wanting but their last dying speech and confession, and that cannot be much longer delayed. What is to be the end of all this? When the present race of writers have been squeezed, and peeled, and cut open, and eviscerated, and hung up on our bookshelves to dry, like so many shotten herrings at a fisherman's hut, how is the race to be renewed, and who is to satisfy the public with its myriad mouths gasping upwards in the hungry air, and roaring for food ? It is an awful question. I pause for a reply.

Editors and booksellers have committed a great mistake : paying for our contributions by the sheet instead of their intrinsic weight, they have offered a premium for adulterating the commodity of which they are the purchasers. Dilution and dilatation are tempting processes, when there is no standard gauge or measure. Beating out our guineas into gold leaf, and spreading them over as much surface as possible, we care not for the thinness and poorness of the article, provided it sparkles enough to have a faint appearance of gold. High prices

have certainly brought great talents into the field of periodical competition, but eminence is always the precursor of corruption; an indiscriminate patronage must in the end degrade, rather than exalt, literature ; for he who can get paid for glass beads and trinkets, will not take much pains to search for diamonds. South, when queen Anne objected to the shortness of one of his sermons, replied, that he should have made it shorter if he had had more time. All our time is employed in elongation and diffusion. We are money spinners, and support ourselves by a thread of marvellous tenuity. For my own part, I can conscientiously declare, that no one would be more terse, pointed, brief, and apothegmatical than myself-if I could afford it. My poverty and not my will, consents : poverty be it understood, not of the pate, but of the purse. Mo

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destly speaking, I consider myself to be a good Dr. Donne spoilt, and spoilt too, by encouragement !! Like overwatered cauliflowers, instead of forming a compact, productive head, we shoot out all our strength into as many leaves as we can.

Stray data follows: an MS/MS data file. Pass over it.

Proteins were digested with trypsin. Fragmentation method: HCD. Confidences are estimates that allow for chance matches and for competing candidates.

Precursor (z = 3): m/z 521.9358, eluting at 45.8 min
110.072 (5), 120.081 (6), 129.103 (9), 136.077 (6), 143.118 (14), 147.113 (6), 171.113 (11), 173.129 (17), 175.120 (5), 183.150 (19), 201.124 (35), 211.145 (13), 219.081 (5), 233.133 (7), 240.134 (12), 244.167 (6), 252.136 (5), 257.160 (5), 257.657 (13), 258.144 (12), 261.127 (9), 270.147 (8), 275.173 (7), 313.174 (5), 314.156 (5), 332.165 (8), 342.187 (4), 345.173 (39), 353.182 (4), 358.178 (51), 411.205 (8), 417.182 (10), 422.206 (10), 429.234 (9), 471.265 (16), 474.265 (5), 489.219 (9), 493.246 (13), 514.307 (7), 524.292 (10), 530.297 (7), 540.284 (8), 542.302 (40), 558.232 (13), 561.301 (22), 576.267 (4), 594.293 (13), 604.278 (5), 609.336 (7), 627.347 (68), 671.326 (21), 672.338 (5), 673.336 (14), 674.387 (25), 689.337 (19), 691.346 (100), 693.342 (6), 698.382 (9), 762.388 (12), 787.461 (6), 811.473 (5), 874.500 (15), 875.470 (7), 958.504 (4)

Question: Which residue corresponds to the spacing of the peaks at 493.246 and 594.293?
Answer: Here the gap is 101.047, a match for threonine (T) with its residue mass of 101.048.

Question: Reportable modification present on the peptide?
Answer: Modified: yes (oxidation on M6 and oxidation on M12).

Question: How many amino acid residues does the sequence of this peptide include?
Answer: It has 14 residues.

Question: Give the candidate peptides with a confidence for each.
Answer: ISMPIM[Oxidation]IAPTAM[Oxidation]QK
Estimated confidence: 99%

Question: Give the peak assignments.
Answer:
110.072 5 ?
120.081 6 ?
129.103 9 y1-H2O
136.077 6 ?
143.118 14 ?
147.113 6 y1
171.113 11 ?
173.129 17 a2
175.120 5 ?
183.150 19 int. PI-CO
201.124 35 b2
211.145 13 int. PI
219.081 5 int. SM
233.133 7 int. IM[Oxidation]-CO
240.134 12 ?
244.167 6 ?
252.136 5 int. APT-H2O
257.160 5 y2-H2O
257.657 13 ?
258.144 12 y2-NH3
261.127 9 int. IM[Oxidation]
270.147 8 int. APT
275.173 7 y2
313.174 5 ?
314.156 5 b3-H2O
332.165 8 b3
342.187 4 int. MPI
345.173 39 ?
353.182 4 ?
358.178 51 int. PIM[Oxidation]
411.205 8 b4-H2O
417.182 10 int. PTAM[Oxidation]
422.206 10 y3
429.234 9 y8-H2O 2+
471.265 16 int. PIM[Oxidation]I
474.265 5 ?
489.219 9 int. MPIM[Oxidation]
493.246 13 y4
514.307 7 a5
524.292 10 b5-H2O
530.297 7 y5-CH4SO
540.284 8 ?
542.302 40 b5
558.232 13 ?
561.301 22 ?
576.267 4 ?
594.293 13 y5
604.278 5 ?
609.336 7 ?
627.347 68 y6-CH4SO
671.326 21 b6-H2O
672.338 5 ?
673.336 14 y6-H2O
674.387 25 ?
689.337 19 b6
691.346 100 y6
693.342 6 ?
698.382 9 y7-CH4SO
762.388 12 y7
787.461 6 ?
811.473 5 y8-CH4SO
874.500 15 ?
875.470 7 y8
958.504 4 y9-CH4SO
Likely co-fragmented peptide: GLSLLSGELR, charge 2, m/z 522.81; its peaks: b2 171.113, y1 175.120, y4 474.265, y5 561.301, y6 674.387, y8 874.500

Insurmountable as it is, the difficulty of finding subjects is not the only one ; the manner in which we should treat them is equally embarrassing. There are but a limited number of styles, and they are all engrossed by masters of the respective arts. Some I am too wise to attempt, for I would not fall into the error of the French Atall, “ qui gatoit l'esprit qu'il avoit, en voulant avoir ce qu'il n'avoit pas.” The acute, close, and metaphysical-Mr. Tabletalk has it all to himself ; - the polished, elaborate, and euphonous-Geoffrey Crayon, Esq. has deseryedly obtained full possession of the public ear; the light, smart, and sparkling-Grimm's Ghost rises with twenty trenchant quiddets in his head, and pushes me from my stool: and so I might continue through all the letters of the alphabet, every one of which is the hieroglyphic of some peculiar excellence. Voltaire says—“ ideas are like beards: children have none ; we acquire them as we advance in life;" but what is the use of possessing them, if the space, for their development has been usurped by previous occupants ? The literary table is full there is no room for me, and all the guests, without exception, (confound their dexterity!) seem incomparably expert at the carving -of their respective dishes. It is really shameful that there should be so much good writing abroad! In the most obscure publications one encounters prose and verse that would have established a first-rate reputation fifty years ago. At that happy period it was easy to be a Triton among the minnows; pow-a-days one actually runs a risk of being a minnow among the Tritons. This comes of universal education. What an awful responsibility attaches to Lancaster and